2022 Was the Deadliest Year in NYC Construction Since 2019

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Last year was the deadliest year in New York City construction since the pandemic began, according to a new report from the New York City Department of Buildings released just before two workers were crushed to death in a trench at JFK Airport on Monday.

Eleven construction workers were killed on the job in the five boroughs last year, up from nine deaths in 2021 and eight in 2020, though still lower than 2019’s figure of 14 fatalities, according to the DOB. Similarly, the number of workers injured on job sites in 2022 — 554 — was about 50 more injuries than in 2021 and 2020, but still lower than 2019’s figure of 594 construction site injuries.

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Falls continue to be the biggest cause of fatalities and injuries on sites in New York City, accounting for nine of the 11 deaths on job sites last year. Several of these fatal falls occurred on smaller jobs in Brooklyn neighborhoods such as Crown Heights, Greenpoint, Borough Park and Bed-Stuy. There were also two falls in Ridgewood and Kew Gardens, Queens; one in the South Bronx; and two each in the East Village and Upper West Side. DOB noted that site supervisors can help prevent falls by installing guardrails or fall-arrest systems like netting, and also by ensuring that workers use harnesses when necessary.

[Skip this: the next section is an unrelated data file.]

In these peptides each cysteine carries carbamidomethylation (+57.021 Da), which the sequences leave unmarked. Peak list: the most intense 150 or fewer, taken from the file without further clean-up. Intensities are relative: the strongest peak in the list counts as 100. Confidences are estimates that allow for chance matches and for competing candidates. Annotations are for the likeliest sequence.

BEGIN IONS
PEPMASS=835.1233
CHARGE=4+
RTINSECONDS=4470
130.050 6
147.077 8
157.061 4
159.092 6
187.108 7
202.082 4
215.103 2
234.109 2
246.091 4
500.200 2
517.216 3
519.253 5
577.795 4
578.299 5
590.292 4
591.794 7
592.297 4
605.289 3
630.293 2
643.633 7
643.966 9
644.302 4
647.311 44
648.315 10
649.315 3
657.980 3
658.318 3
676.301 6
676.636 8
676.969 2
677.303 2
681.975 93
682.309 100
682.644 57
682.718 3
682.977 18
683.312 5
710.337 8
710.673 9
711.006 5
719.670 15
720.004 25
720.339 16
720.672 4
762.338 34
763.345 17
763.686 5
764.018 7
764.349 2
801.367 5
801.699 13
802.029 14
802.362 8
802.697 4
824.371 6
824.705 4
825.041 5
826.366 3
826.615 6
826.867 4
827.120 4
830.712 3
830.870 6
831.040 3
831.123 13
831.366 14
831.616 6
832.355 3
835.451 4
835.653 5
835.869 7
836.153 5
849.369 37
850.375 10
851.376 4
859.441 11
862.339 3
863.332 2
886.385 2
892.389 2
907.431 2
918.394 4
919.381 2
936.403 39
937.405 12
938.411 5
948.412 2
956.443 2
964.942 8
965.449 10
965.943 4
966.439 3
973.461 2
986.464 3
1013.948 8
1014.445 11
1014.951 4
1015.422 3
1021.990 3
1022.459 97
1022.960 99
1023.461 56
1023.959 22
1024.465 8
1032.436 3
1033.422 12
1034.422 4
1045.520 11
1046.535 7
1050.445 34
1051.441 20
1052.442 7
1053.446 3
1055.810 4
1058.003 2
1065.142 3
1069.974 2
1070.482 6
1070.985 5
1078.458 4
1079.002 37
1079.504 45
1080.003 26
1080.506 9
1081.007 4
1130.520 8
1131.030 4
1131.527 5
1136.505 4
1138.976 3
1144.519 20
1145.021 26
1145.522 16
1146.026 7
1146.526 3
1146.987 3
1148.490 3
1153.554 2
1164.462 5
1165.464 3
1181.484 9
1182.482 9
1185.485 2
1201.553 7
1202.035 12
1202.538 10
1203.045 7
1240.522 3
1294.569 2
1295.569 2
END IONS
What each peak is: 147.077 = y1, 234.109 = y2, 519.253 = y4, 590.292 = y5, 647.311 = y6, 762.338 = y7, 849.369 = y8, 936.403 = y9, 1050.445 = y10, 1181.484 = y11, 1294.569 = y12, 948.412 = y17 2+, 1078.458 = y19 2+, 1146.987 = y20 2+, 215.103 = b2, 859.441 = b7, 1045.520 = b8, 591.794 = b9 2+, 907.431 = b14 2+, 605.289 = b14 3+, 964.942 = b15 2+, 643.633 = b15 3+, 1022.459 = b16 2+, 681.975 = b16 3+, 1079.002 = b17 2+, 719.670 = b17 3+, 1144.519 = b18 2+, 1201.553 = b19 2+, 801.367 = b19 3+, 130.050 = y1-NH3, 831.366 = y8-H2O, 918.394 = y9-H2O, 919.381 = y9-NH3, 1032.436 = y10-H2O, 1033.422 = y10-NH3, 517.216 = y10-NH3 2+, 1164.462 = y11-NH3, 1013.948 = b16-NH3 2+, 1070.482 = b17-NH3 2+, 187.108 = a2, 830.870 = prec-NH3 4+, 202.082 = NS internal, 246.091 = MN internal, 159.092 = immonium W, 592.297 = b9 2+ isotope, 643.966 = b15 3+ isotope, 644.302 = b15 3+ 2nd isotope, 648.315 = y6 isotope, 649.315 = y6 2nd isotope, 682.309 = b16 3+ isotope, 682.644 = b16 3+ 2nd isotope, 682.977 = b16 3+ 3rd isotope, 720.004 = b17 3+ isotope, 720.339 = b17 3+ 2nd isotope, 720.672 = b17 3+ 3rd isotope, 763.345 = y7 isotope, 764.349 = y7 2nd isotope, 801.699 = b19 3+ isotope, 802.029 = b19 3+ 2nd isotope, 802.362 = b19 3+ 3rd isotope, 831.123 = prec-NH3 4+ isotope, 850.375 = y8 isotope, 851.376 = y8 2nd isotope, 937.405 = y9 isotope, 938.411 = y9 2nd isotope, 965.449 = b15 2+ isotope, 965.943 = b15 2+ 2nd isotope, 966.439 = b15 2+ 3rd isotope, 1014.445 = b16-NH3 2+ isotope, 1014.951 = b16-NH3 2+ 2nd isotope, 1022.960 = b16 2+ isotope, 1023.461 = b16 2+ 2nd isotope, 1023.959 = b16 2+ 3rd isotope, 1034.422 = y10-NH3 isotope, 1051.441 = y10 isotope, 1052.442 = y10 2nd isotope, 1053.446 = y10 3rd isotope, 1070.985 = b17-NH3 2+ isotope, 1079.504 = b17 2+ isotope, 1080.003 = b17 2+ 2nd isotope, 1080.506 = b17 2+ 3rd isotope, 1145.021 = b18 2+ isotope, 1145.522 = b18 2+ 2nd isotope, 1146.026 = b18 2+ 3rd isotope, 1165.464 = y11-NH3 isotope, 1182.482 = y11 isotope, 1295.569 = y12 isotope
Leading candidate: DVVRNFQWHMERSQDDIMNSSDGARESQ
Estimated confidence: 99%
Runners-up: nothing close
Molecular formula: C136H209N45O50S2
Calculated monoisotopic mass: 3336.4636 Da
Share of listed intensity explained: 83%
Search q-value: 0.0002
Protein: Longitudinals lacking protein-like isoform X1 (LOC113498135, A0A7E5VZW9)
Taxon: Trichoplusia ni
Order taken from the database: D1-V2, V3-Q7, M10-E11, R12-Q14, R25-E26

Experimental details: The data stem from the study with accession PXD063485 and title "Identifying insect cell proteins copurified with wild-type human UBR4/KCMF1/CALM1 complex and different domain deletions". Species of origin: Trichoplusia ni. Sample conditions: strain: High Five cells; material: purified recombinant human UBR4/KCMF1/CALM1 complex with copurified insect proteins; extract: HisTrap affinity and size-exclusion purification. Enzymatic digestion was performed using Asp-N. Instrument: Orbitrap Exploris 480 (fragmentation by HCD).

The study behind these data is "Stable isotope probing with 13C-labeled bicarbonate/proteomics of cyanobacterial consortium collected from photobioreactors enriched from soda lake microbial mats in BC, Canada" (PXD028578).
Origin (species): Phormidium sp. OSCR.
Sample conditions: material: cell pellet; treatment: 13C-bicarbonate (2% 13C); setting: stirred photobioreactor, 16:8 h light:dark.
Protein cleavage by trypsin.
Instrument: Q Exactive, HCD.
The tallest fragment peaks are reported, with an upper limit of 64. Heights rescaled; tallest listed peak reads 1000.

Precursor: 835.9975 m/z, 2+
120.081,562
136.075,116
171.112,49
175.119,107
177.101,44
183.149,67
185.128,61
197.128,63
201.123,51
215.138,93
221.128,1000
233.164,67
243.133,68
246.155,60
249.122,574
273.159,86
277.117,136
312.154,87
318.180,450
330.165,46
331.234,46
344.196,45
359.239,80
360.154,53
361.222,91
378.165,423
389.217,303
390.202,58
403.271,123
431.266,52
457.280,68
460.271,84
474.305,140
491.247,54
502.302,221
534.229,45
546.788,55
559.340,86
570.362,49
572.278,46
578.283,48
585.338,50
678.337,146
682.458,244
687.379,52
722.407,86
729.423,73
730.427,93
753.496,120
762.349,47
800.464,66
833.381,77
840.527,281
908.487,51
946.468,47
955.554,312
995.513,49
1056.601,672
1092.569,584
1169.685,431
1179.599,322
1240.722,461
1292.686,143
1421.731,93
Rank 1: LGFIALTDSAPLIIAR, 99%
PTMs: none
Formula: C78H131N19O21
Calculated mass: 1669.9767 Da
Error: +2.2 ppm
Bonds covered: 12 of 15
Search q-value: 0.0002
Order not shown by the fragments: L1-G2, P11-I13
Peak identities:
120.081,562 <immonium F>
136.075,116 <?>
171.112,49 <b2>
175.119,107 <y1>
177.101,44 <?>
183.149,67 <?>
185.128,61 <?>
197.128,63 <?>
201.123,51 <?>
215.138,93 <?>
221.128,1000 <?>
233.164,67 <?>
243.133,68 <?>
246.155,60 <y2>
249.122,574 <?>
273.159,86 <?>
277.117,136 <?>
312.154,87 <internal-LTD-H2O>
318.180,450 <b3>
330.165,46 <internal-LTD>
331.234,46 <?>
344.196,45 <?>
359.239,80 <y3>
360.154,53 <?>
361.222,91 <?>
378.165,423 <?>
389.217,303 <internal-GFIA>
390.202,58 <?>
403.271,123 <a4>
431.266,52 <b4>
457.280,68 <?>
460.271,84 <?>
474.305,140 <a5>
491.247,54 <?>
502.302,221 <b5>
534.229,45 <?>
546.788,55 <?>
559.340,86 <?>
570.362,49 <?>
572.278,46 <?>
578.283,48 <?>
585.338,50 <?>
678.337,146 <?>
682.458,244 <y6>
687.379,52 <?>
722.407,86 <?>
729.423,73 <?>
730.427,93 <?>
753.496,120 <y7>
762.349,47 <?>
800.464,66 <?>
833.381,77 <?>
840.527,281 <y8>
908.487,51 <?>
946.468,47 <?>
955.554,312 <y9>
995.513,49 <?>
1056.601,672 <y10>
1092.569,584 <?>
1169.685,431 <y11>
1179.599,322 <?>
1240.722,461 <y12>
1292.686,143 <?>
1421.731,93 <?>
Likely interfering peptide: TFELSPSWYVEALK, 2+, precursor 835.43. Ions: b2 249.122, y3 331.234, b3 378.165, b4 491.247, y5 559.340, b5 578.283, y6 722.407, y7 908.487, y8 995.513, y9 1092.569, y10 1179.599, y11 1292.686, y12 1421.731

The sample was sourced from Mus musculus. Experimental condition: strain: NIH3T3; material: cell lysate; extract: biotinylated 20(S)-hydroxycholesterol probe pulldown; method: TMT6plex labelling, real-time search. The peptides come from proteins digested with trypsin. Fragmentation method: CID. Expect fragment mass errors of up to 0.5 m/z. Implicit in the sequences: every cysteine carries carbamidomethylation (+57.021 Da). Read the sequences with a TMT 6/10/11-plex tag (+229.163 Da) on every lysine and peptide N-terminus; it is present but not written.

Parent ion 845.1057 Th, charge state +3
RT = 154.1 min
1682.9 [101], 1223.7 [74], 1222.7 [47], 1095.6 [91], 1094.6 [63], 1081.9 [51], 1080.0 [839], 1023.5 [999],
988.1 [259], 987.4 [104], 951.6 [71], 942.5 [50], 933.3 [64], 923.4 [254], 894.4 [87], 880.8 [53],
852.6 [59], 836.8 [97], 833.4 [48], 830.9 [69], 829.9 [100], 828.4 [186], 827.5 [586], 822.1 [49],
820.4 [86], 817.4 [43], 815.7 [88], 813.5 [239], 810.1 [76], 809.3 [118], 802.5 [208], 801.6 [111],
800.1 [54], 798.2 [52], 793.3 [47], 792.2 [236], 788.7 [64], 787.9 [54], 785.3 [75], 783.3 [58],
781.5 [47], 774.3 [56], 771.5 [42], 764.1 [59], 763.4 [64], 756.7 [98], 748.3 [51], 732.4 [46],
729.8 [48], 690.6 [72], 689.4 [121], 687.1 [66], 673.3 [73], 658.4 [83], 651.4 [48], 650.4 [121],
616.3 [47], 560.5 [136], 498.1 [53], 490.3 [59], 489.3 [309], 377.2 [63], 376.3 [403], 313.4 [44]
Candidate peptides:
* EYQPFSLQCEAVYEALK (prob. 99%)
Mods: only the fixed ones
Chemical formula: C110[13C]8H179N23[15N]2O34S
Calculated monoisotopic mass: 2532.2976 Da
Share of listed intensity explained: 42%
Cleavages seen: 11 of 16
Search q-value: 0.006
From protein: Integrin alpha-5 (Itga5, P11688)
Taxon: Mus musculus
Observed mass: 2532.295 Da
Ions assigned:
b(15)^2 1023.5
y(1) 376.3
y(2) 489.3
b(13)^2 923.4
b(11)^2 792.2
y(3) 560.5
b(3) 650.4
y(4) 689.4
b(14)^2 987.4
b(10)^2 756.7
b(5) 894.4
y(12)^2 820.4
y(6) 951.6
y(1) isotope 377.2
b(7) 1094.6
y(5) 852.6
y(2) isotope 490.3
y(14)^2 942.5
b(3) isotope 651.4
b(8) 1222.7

It was also the busiest year in construction since 2019, with more floor area under construction and more permits issued than in the previous two years. Initial new building permits were up 122 percent from 2021, according to the DOB, with the majority of projects planned in the outer boroughs.

DOB also issued significantly fewer construction safety violations and stop work orders in 2022 than in the two previous years. City inspectors gave out 51,909 safety violations last year, down from 80,640 in 2021 and 68,496 in 2020. There were 9,747 stop work orders last year, down from 10,414 in 2021 and 11,313 in 2020.

The report attributes the decrease to “implementation of initiatives at the department that put more focus on safety education,” including the dissemination of guidance about stop work orders and guardrail regulations. However, DOB has struggled to retain code inspectors over the past few years, and the drop in violations and stop work orders may be related to fewer inspections.

Rebecca Baird-Remba can be reached at rbairdremba@commercialobserver.com.